Gauteng Business News

Send  Share  RSS  Twitter  15 Apr 2011

PROPERTY: Don’t Sign Before You Sell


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Even though the economy is improving, the latest statistics show that around one-fifth of all home sellers are still looking to downscale to smaller homes that are less costly to run and maintain.

And many developers are playing right into their hands now – offering really competitive deals on newly-built units in estates and complexes that also address the rising concerns of many about their security and personal safety.

However, says Berry Everitt, MD of the Chas Everitt International property group, in most cases it is not a good idea to commit to the purchase of a new home before you have sold your existing property.

“Most developers will only accept offers that are not ‘subject to’ the sale of your old home, so if you make an offer and this sale takes longer than you anticipate - which is quite likely in the current market – you could be putting yourself in a really tight spot financially.

“At the very least you will need cash to cover the deposit on your new home, transfer and legal costs, and at worst you could also find yourself responsible for two home loan instalments and two sets of running costs each month until you achieve a sale.”

Writing in the Property Signposts newsletter, he says it would be far better to plan ahead and work with an experienced and motivated estate agent to sell your existing home so that you have the proceeds in hand before you make any offer to purchase a new one.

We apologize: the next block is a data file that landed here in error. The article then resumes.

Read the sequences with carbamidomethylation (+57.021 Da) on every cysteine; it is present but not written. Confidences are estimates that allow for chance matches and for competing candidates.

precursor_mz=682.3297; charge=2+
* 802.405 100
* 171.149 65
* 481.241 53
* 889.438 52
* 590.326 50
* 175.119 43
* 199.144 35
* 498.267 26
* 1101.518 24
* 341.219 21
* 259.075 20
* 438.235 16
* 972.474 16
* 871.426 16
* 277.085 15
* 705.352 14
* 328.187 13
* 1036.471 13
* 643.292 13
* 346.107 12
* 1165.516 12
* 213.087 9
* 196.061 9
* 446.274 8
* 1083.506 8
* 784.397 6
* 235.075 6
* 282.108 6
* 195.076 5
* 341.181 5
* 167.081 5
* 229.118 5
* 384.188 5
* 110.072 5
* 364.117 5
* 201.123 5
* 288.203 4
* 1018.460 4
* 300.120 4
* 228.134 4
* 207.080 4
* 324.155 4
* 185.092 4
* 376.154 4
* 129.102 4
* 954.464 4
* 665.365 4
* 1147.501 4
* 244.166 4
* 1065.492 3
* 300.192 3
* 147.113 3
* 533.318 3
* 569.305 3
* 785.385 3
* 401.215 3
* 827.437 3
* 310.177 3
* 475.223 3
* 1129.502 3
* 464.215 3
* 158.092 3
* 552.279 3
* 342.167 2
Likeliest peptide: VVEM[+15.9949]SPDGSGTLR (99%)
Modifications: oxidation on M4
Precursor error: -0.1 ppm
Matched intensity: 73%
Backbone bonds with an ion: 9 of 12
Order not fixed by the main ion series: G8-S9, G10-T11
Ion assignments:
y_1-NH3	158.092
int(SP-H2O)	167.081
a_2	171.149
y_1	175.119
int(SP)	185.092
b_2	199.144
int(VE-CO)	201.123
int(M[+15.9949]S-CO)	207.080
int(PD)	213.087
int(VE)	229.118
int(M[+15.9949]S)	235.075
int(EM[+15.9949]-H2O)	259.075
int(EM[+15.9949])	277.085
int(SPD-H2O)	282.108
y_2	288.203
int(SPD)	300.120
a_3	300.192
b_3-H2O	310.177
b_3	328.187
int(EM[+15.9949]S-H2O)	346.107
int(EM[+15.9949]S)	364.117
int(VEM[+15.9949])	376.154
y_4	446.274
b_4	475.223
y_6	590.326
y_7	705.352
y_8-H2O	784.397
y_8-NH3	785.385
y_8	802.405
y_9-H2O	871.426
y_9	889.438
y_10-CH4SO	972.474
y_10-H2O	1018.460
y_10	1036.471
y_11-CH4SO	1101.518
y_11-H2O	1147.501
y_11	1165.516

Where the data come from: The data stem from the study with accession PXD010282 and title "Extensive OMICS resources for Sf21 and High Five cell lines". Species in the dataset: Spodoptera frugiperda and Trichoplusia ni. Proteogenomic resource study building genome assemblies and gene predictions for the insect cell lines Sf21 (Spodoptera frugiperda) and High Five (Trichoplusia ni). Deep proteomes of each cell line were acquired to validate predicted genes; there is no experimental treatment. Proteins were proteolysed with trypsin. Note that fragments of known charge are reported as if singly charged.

“Meanwhile, if you have already started looking at new homes, you should resist any effort by the agent who is selling the units in the new development you like to obtain the mandate to sell your own property, as there is an obvious conflict of interest.”

In addition, says Everitt, you should know that you do not have to deal only with the bank or financial institution associated with the developer when it comes to applying for a home loan. “Even if just for your own peace of mind, you should consult a mortgage originator to see if you can possibly negotiate a better package or interest rate elsewhere.”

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